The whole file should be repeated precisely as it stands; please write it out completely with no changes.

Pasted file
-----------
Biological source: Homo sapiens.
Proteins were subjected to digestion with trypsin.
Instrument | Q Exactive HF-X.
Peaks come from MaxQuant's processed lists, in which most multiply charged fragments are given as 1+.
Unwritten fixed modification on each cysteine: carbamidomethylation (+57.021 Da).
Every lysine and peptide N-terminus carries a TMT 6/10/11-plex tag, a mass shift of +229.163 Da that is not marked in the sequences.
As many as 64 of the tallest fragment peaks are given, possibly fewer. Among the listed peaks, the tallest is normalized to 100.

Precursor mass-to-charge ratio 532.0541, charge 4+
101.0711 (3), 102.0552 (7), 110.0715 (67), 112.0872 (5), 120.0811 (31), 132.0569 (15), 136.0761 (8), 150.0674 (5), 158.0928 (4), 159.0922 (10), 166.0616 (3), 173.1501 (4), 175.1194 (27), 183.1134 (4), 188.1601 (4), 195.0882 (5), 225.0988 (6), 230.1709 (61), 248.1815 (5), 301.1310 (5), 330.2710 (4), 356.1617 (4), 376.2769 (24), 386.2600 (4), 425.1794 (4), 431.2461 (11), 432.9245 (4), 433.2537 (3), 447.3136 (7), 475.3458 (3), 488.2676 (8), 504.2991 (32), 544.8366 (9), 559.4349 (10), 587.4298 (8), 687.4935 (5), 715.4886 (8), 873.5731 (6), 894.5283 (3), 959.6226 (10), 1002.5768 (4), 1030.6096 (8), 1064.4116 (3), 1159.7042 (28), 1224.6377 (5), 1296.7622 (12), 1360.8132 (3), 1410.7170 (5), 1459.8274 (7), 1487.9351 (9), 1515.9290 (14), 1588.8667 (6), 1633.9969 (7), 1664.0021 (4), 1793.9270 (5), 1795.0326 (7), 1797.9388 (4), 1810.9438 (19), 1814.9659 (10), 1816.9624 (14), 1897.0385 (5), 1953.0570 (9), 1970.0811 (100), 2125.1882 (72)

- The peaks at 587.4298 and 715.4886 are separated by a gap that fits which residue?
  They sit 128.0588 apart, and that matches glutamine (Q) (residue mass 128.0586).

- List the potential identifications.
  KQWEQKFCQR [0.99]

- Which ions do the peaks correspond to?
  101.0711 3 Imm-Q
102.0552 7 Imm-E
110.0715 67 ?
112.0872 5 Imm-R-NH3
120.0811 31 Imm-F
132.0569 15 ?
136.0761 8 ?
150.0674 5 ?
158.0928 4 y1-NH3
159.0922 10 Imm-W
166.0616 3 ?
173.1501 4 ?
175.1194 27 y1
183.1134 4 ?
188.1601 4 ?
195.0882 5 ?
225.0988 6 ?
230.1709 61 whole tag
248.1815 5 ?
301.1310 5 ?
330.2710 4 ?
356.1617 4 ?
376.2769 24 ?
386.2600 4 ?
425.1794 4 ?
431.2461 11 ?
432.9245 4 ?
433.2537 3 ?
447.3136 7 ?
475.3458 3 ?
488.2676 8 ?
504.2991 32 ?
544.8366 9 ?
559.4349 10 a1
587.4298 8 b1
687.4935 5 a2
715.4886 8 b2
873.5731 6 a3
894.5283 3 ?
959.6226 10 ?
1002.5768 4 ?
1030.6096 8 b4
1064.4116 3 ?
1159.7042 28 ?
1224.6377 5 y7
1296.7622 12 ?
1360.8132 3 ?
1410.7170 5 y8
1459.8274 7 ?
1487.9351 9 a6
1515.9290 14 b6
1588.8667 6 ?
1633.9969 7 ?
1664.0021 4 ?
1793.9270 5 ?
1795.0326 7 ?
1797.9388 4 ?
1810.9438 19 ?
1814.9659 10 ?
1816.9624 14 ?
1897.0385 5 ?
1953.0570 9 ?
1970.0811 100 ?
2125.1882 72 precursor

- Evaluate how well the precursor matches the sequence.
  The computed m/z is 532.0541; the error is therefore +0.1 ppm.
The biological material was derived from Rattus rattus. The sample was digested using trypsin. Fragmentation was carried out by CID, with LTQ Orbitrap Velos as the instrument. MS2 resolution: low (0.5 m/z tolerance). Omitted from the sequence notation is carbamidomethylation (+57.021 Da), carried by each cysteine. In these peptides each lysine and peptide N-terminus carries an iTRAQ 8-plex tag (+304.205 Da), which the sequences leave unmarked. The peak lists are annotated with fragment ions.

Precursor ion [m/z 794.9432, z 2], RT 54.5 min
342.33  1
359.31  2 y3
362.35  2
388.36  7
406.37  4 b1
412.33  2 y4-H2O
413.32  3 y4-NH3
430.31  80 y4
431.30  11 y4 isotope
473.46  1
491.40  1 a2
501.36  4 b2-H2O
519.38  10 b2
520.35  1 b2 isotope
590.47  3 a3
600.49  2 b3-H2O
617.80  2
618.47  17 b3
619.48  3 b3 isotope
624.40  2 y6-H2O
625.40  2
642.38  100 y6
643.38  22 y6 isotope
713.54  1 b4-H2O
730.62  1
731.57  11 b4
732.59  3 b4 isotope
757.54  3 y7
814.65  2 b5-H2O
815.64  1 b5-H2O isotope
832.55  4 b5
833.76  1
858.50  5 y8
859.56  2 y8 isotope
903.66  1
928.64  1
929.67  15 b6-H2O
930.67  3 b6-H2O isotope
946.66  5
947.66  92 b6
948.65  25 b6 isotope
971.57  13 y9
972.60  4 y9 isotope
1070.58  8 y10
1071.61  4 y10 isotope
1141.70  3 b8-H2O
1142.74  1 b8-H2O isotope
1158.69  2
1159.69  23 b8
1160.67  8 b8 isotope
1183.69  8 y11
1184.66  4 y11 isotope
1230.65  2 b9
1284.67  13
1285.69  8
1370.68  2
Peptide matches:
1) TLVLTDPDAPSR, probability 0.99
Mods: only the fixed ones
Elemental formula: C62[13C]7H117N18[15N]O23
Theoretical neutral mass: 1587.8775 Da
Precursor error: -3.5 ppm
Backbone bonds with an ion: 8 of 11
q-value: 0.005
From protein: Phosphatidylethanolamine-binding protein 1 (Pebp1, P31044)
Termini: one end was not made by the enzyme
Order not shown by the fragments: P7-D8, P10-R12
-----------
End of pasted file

Biological source: Homo sapiens.
Proteins were subjected to digestion with trypsin.
Instrument | Q Exactive HF-X.
Peaks come from MaxQuant's processed lists, in which most multiply charged fragments are given as 1+.
Unwritten fixed modification on each cysteine: carbamidomethylation (+57.021 Da).
Every lysine and peptide N-terminus carries a TMT 6/10/11-plex tag, a mass shift of +229.163 Da that is not marked in the sequences.
As many as 64 of the tallest fragment peaks are given, possibly fewer. Among the listed peaks, the tallest is normalized to 100.

Precursor mass-to-charge ratio 532.0541, charge 4+
101.0711 (3), 102.0552 (7), 110.0715 (67), 112.0872 (5), 120.0811 (31), 132.0569 (15), 136.0761 (8), 150.0674 (5), 158.0928 (4), 159.0922 (10), 166.0616 (3), 173.1501 (4), 175.1194 (27), 183.1134 (4), 188.1601 (4), 195.0882 (5), 225.0988 (6), 230.1709 (61), 248.1815 (5), 301.1310 (5), 330.2710 (4), 356.1617 (4), 376.2769 (24), 386.2600 (4), 425.1794 (4), 431.2461 (11), 432.9245 (4), 433.2537 (3), 447.3136 (7), 475.3458 (3), 488.2676 (8), 504.2991 (32), 544.8366 (9), 559.4349 (10), 587.4298 (8), 687.4935 (5), 715.4886 (8), 873.5731 (6), 894.5283 (3), 959.6226 (10), 1002.5768 (4), 1030.6096 (8), 1064.4116 (3), 1159.7042 (28), 1224.6377 (5), 1296.7622 (12), 1360.8132 (3), 1410.7170 (5), 1459.8274 (7), 1487.9351 (9), 1515.9290 (14), 1588.8667 (6), 1633.9969 (7), 1664.0021 (4), 1793.9270 (5), 1795.0326 (7), 1797.9388 (4), 1810.9438 (19), 1814.9659 (10), 1816.9624 (14), 1897.0385 (5), 1953.0570 (9), 1970.0811 (100), 2125.1882 (72)

- The peaks at 587.4298 and 715.4886 are separated by a gap that fits which residue?
  They sit 128.0588 apart, and that matches glutamine (Q) (residue mass 128.0586).

- List the potential identifications.
  KQWEQKFCQR [0.99]

- Which ions do the peaks correspond to?
  101.0711 3 Imm-Q
102.0552 7 Imm-E
110.0715 67 ?
112.0872 5 Imm-R-NH3
120.0811 31 Imm-F
132.0569 15 ?
136.0761 8 ?
150.0674 5 ?
158.0928 4 y1-NH3
159.0922 10 Imm-W
166.0616 3 ?
173.1501 4 ?
175.1194 27 y1
183.1134 4 ?
188.1601 4 ?
195.0882 5 ?
225.0988 6 ?
230.1709 61 whole tag
248.1815 5 ?
301.1310 5 ?
330.2710 4 ?
356.1617 4 ?
376.2769 24 ?
386.2600 4 ?
425.1794 4 ?
431.2461 11 ?
432.9245 4 ?
433.2537 3 ?
447.3136 7 ?
475.3458 3 ?
488.2676 8 ?
504.2991 32 ?
544.8366 9 ?
559.4349 10 a1
587.4298 8 b1
687.4935 5 a2
715.4886 8 b2
873.5731 6 a3
894.5283 3 ?
959.6226 10 ?
1002.5768 4 ?
1030.6096 8 b4
1064.4116 3 ?
1159.7042 28 ?
1224.6377 5 y7
1296.7622 12 ?
1360.8132 3 ?
1410.7170 5 y8
1459.8274 7 ?
1487.9351 9 a6
1515.9290 14 b6
1588.8667 6 ?
1633.9969 7 ?
1664.0021 4 ?
1793.9270 5 ?
1795.0326 7 ?
1797.9388 4 ?
1810.9438 19 ?
1814.9659 10 ?
1816.9624 14 ?
1897.0385 5 ?
1953.0570 9 ?
1970.0811 100 ?
2125.1882 72 precursor

- Evaluate how well the precursor matches the sequence.
  The computed m/z is 532.0541; the error is therefore +0.1 ppm.
The biological material was derived from Rattus rattus. The sample was digested using trypsin. Fragmentation was carried out by CID, with LTQ Orbitrap Velos as the instrument. MS2 resolution: low (0.5 m/z tolerance). Omitted from the sequence notation is carbamidomethylation (+57.021 Da), carried by each cysteine. In these peptides each lysine and peptide N-terminus carries an iTRAQ 8-plex tag (+304.205 Da), which the sequences leave unmarked. The peak lists are annotated with fragment ions.

Precursor ion [m/z 794.9432, z 2], RT 54.5 min
342.33  1
359.31  2 y3
362.35  2
388.36  7
406.37  4 b1
412.33  2 y4-H2O
413.32  3 y4-NH3
430.31  80 y4
431.30  11 y4 isotope
473.46  1
491.40  1 a2
501.36  4 b2-H2O
519.38  10 b2
520.35  1 b2 isotope
590.47  3 a3
600.49  2 b3-H2O
617.80  2
618.47  17 b3
619.48  3 b3 isotope
624.40  2 y6-H2O
625.40  2
642.38  100 y6
643.38  22 y6 isotope
713.54  1 b4-H2O
730.62  1
731.57  11 b4
732.59  3 b4 isotope
757.54  3 y7
814.65  2 b5-H2O
815.64  1 b5-H2O isotope
832.55  4 b5
833.76  1
858.50  5 y8
859.56  2 y8 isotope
903.66  1
928.64  1
929.67  15 b6-H2O
930.67  3 b6-H2O isotope
946.66  5
947.66  92 b6
948.65  25 b6 isotope
971.57  13 y9
972.60  4 y9 isotope
1070.58  8 y10
1071.61  4 y10 isotope
1141.70  3 b8-H2O
1142.74  1 b8-H2O isotope
1158.69  2
1159.69  23 b8
1160.67  8 b8 isotope
1183.69  8 y11
1184.66  4 y11 isotope
1230.65  2 b9
1284.67  13
1285.69  8
1370.68  2
Peptide matches:
1) TLVLTDPDAPSR, probability 0.99
Mods: only the fixed ones
Elemental formula: C62[13C]7H117N18[15N]O23
Theoretical neutral mass: 1587.8775 Da
Precursor error: -3.5 ppm
Backbone bonds with an ion: 8 of 11
q-value: 0.005
From protein: Phosphatidylethanolamine-binding protein 1 (Pebp1, P31044)
Termini: one end was not made by the enzyme
Order not shown by the fragments: P7-D8, P10-R12